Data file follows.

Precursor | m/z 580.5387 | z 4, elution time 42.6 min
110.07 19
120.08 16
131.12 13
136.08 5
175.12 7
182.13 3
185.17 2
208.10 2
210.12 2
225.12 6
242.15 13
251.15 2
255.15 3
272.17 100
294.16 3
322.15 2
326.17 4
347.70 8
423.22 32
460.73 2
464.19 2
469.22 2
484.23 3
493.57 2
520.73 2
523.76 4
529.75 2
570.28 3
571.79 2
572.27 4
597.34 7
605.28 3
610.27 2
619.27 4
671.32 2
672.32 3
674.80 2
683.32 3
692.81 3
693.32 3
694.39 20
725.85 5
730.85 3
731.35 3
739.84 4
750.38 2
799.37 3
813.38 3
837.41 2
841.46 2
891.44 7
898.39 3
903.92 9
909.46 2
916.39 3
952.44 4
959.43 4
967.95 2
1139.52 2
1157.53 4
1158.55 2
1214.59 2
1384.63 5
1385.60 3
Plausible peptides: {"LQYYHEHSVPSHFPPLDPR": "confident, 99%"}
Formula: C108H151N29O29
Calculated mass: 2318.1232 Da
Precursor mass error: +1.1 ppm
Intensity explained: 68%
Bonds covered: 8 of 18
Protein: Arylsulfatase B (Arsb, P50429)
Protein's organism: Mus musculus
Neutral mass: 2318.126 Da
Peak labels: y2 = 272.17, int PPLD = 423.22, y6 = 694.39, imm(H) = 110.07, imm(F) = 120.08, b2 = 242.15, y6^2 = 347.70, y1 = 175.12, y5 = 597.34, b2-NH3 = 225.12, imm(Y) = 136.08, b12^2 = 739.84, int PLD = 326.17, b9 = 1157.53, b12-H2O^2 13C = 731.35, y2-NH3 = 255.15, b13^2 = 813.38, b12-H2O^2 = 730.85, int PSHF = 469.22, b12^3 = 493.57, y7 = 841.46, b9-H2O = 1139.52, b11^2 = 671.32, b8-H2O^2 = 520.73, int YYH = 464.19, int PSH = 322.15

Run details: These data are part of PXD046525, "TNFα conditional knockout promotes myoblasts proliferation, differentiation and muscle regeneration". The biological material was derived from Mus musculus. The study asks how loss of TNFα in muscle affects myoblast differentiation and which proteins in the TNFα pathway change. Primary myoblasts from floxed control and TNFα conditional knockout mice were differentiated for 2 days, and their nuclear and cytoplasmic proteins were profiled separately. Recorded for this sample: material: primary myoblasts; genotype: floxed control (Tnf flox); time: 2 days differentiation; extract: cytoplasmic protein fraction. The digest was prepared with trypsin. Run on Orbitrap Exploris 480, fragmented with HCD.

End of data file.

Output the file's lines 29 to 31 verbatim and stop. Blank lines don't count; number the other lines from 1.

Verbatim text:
570.28 3
571.79 2
572.27 4